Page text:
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Functionalised nanoparticles for biological imaging across the scales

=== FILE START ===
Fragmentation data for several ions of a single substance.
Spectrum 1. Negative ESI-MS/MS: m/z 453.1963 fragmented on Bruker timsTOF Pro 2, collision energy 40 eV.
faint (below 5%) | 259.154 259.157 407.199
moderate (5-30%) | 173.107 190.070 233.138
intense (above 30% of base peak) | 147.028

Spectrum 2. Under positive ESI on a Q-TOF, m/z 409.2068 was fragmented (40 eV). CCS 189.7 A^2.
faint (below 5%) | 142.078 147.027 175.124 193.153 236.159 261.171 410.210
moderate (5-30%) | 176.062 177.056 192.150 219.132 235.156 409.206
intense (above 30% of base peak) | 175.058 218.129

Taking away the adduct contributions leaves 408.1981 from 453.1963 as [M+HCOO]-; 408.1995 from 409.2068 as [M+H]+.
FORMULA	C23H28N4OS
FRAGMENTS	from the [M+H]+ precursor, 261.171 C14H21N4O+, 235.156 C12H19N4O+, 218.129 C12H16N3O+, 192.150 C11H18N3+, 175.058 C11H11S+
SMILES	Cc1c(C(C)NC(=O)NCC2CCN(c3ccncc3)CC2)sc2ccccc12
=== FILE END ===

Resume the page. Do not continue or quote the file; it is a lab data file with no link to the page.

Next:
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Nanoparticles have been used as labels for imaging in Biology for more than half a century, starting in the 1950s with the use of gold colloids as contrast agent in electron microscopy. The landscape changed fundamentally from the 1990s with the development of a huge and continuously expanding collection of materials which differ by their sizes, shapes, elemental composition and surface properties. The surface chemistry of nanoparticles is a critical factor in all of these applications. I will summarize our efforts to prepare and control gold nanoparticles which have a number of surface features analogous to proteins. I will focus on three types of nanoparticles: sperical and rod-shaped gold, and, superparamagnetic iron oxide nanoparticles. In addition to their high electron density providing contrast in electron microscopy, gold particles have a plasmon band leading to a strong absorbance, in the visible for spheres, and in the infrared for rods. This property can be harnessed for detection of single sherical particle of a few nanometres in live cells leading to applications in single molecule tracking and imaging using an optical microscopy technique known as photothermal imaging. The nanorods absorption in the IR makes them an excellent contrast agent for imaging in animals using photoacoustic detection. Iron oxide nanoparticles are also contrast agents for animal (and human) imaging using MRI . I will give examples of ongoing biological applications of inorganic nanoparticles for single molecule imaging in cells, and cell tracking in animals.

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